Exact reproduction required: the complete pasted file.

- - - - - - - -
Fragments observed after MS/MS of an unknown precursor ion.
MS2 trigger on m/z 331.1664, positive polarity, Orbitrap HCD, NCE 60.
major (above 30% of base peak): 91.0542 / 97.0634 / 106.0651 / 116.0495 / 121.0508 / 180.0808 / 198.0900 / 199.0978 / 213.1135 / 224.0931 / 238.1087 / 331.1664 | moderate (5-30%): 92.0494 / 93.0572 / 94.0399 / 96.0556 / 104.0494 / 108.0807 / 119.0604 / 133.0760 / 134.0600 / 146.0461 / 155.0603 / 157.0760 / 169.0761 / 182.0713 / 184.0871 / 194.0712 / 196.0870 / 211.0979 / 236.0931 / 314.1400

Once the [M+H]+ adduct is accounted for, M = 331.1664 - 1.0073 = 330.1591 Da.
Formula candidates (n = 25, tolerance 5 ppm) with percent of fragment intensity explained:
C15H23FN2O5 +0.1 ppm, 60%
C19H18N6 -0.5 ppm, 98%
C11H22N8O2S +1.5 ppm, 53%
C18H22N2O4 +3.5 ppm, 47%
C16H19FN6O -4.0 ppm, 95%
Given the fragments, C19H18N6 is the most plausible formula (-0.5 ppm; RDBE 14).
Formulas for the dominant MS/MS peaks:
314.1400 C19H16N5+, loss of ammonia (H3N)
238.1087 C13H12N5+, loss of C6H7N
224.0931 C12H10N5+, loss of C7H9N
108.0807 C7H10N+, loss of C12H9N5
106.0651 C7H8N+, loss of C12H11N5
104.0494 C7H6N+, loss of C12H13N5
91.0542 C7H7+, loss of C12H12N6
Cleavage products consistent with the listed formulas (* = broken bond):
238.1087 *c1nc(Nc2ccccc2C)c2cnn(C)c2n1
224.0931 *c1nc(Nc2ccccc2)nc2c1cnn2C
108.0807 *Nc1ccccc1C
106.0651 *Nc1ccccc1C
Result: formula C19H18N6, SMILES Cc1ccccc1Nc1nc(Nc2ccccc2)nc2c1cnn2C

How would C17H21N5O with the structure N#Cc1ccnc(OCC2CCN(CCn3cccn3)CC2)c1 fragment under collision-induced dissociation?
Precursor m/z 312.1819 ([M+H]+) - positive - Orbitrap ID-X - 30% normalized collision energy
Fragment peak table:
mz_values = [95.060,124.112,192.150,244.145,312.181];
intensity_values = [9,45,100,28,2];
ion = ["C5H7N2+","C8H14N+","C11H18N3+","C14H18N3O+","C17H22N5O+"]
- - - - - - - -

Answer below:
Fragments observed after MS/MS of an unknown precursor ion.
MS2 trigger on m/z 331.1664, positive polarity, Orbitrap HCD, NCE 60.
major (above 30% of base peak): 91.0542 / 97.0634 / 106.0651 / 116.0495 / 121.0508 / 180.0808 / 198.0900 / 199.0978 / 213.1135 / 224.0931 / 238.1087 / 331.1664 | moderate (5-30%): 92.0494 / 93.0572 / 94.0399 / 96.0556 / 104.0494 / 108.0807 / 119.0604 / 133.0760 / 134.0600 / 146.0461 / 155.0603 / 157.0760 / 169.0761 / 182.0713 / 184.0871 / 194.0712 / 196.0870 / 211.0979 / 236.0931 / 314.1400

Once the [M+H]+ adduct is accounted for, M = 331.1664 - 1.0073 = 330.1591 Da.
Formula candidates (n = 25, tolerance 5 ppm) with percent of fragment intensity explained:
C15H23FN2O5 +0.1 ppm, 60%
C19H18N6 -0.5 ppm, 98%
C11H22N8O2S +1.5 ppm, 53%
C18H22N2O4 +3.5 ppm, 47%
C16H19FN6O -4.0 ppm, 95%
Given the fragments, C19H18N6 is the most plausible formula (-0.5 ppm; RDBE 14).
Formulas for the dominant MS/MS peaks:
314.1400 C19H16N5+, loss of ammonia (H3N)
238.1087 C13H12N5+, loss of C6H7N
224.0931 C12H10N5+, loss of C7H9N
108.0807 C7H10N+, loss of C12H9N5
106.0651 C7H8N+, loss of C12H11N5
104.0494 C7H6N+, loss of C12H13N5
91.0542 C7H7+, loss of C12H12N6
Cleavage products consistent with the listed formulas (* = broken bond):
238.1087 *c1nc(Nc2ccccc2C)c2cnn(C)c2n1
224.0931 *c1nc(Nc2ccccc2)nc2c1cnn2C
108.0807 *Nc1ccccc1C
106.0651 *Nc1ccccc1C
Result: formula C19H18N6, SMILES Cc1ccccc1Nc1nc(Nc2ccccc2)nc2c1cnn2C

How would C17H21N5O with the structure N#Cc1ccnc(OCC2CCN(CCn3cccn3)CC2)c1 fragment under collision-induced dissociation?
Precursor m/z 312.1819 ([M+H]+) - positive - Orbitrap ID-X - 30% normalized collision energy
Fragment peak table:
mz_values = [95.060,124.112,192.150,244.145,312.181];
intensity_values = [9,45,100,28,2];
ion = ["C5H7N2+","C8H14N+","C11H18N3+","C14H18N3O+","C17H22N5O+"]